SAP.info: Last year at Koehler Paper, you were one of the pioneers when it came to running SAP NetWeaver Business Warehouse (BW) on SAP HANA. That would suggest that you will soon be one of the first to make the switch to the SAP Business Suite powered by SAP HANA…
Jörg Behnisch: Not at all. No doubt that will represent a technical paradigm shift – comparable with the switch 20 years ago from the mainframe world based on R/2 to the client-server world of R/3. Priorities at Koehler in the next two to three years, however, are on the implementation of our IT program management, which will focus on further standardizing our SAP applications and the MES (Manufacturing Execution System), and providing IT services for the new business sector of Koehler Renewable Energy. Other projects will then include the migration of our SAP ERP, SAP Advanced Planner & Optimization, and SAP NetWeaver Process Integration systems to SAP HANA. Again, I am quite sure that real-time technology will significantly alter the SAP application landscape. The end result will be “real-time integration”, which was the original vision of R/2.
This is why we developed the SAP NetWeaver BW on SAP HANA project: We wanted to get to know how it worked with SAP HANA, and find out for ourselves what the technology could do. There will undoubtedly be plenty of other pioneers using SAP Business Suite on SAP HANA. As it is, we deploy a large number of high-grade modified systems, which would mean the costs would currently be prohibitively high.
But you didn’t discount SAP HANA altogether, as is clear with your SAP NetWeaver BW project.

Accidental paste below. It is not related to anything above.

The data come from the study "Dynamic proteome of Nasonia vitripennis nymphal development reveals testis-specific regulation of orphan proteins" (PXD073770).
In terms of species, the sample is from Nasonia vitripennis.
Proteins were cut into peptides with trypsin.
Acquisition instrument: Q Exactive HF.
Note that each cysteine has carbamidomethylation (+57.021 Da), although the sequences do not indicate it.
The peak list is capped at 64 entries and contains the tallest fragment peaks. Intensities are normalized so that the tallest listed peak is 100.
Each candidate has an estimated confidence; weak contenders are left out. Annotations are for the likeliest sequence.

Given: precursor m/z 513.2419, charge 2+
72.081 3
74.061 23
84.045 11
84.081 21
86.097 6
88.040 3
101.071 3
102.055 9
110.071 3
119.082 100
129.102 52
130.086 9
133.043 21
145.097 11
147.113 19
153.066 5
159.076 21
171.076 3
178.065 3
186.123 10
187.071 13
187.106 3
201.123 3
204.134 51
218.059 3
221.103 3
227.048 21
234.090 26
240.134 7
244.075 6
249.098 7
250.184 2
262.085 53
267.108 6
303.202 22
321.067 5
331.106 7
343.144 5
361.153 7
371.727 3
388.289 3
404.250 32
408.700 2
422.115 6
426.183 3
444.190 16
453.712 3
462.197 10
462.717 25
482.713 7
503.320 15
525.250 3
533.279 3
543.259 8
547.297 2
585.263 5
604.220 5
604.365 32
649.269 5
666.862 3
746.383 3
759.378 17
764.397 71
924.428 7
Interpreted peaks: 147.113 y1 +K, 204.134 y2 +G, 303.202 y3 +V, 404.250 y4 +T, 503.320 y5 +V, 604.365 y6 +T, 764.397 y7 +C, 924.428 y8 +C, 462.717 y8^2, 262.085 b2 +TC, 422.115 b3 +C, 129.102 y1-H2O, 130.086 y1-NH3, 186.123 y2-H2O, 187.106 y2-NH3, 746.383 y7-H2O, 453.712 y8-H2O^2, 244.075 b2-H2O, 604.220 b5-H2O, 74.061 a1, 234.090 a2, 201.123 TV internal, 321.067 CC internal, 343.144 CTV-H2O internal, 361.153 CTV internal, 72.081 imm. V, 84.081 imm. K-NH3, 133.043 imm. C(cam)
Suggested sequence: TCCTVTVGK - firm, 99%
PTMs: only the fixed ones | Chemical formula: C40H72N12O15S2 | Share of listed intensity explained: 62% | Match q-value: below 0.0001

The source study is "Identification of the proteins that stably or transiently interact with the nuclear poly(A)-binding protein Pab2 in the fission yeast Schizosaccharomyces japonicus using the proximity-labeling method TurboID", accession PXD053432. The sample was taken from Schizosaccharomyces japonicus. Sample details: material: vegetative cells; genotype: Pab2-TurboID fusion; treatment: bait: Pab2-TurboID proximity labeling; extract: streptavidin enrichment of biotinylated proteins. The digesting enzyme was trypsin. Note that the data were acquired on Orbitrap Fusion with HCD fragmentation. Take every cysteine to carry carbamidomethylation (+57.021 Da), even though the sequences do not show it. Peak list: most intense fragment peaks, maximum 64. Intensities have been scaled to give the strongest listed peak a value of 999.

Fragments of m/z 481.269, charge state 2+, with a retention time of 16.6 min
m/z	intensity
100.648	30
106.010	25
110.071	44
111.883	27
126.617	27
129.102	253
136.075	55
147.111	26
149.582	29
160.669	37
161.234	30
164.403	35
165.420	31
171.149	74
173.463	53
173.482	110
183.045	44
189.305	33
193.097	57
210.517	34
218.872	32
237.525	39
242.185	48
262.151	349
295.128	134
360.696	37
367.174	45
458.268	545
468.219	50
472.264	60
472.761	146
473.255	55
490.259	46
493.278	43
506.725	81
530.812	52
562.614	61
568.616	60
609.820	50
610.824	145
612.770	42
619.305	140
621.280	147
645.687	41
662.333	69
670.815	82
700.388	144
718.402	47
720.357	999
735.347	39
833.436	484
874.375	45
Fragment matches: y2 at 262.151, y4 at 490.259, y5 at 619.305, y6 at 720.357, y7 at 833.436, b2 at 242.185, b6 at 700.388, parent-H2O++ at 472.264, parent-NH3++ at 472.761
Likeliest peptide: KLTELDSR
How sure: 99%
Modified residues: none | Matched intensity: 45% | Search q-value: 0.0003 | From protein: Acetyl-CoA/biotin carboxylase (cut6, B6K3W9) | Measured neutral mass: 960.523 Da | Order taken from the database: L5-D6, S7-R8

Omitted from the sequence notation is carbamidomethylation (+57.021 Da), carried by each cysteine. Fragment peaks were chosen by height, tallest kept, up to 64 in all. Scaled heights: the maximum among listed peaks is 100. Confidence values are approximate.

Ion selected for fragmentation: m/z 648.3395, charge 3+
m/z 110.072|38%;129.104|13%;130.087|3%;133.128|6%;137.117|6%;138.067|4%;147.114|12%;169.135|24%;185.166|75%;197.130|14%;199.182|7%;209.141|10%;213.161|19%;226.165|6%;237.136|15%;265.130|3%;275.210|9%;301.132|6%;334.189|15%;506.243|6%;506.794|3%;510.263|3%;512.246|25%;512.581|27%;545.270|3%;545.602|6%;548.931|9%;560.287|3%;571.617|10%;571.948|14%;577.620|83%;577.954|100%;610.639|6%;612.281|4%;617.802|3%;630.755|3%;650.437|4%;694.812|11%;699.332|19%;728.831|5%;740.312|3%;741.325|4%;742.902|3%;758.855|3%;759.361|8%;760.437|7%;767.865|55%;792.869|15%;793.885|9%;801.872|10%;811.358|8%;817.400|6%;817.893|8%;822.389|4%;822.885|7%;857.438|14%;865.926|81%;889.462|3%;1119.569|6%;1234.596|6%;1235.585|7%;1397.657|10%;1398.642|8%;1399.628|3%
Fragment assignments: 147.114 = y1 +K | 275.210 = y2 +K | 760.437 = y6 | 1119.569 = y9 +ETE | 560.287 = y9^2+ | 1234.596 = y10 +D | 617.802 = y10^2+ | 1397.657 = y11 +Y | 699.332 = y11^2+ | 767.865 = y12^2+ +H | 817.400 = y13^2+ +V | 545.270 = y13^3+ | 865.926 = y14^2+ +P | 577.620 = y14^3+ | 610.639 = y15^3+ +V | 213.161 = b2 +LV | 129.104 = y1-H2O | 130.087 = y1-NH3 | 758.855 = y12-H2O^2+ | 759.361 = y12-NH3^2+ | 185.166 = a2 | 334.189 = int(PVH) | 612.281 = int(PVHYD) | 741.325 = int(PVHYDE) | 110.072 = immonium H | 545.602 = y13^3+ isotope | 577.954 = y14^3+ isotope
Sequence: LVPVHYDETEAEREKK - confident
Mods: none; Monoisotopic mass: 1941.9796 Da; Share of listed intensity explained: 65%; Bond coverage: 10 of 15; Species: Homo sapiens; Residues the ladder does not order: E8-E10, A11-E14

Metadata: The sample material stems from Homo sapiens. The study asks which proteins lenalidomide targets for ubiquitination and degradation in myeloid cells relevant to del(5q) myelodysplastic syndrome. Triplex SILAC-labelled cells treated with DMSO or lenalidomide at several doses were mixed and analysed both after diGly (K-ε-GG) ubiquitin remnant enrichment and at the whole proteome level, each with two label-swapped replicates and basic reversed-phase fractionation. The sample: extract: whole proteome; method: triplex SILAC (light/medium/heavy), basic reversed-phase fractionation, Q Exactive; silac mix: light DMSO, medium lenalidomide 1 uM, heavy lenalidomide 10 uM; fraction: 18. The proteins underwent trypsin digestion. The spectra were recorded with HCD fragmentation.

The costs were transparent. Not only this, but our business warehouse was outdated, unstable, and produced inconsistent data modeling. SAP HANA promised simpler data modeling. Pre-modeling is no longer necessary at interim levels, which saves considerable time.
Which means you are now in a position to offer your employees ad-hoc analyses…
Absolutely. Standard reports have already been available since November, but the disadvantage of these is that they always take the same form, that is, they are standardized. As of the beginning of February, our inside sales team, heads of department, sales managers, and of course our controllers have been able to create their own analyses, without having to “run them through IT”. With ad-hoc reporting, people can decide for themselves which figures they want to analyze in more detail.
New technologies are often greeted with reluctance by end users. What have your experiences shown?
Although our SQL database has been allowed to run alongside the new technology, hardly anyone uses it anymore. Also, fewer and fewer employees are using the standard reports because they can find the answers to very specific questions themselves with “ad-hoc” analyses, which would not be possible with standard reports. Bearing in mind the fact that, previously, a specific query had to be submitted for every analysis, ad‑hoc reporting represents a huge step forward.
One other aspect worth noting in relation to ad-hoc reporting is that it’s a fun tool to use – it has a certain Apple flair about it. What do you think about the layout, and is it easy to use?
We made the decision to use SAP HANA Analysis. Although it’s an SAP tool that may not exactly be best-in-class, it suits SAP HANA technology perfectly, and delivers results in ad-hoc reporting at the speeds we need. It’s a little bit like Excel, and this makes it easier for most people to use because almost everyone is familiar with the Microsoft spreadsheet program. Furthermore, the program works with the SAP BusinessObjects tools dashboard and SAP Crystal Reports. The only difference is that their results take far longer.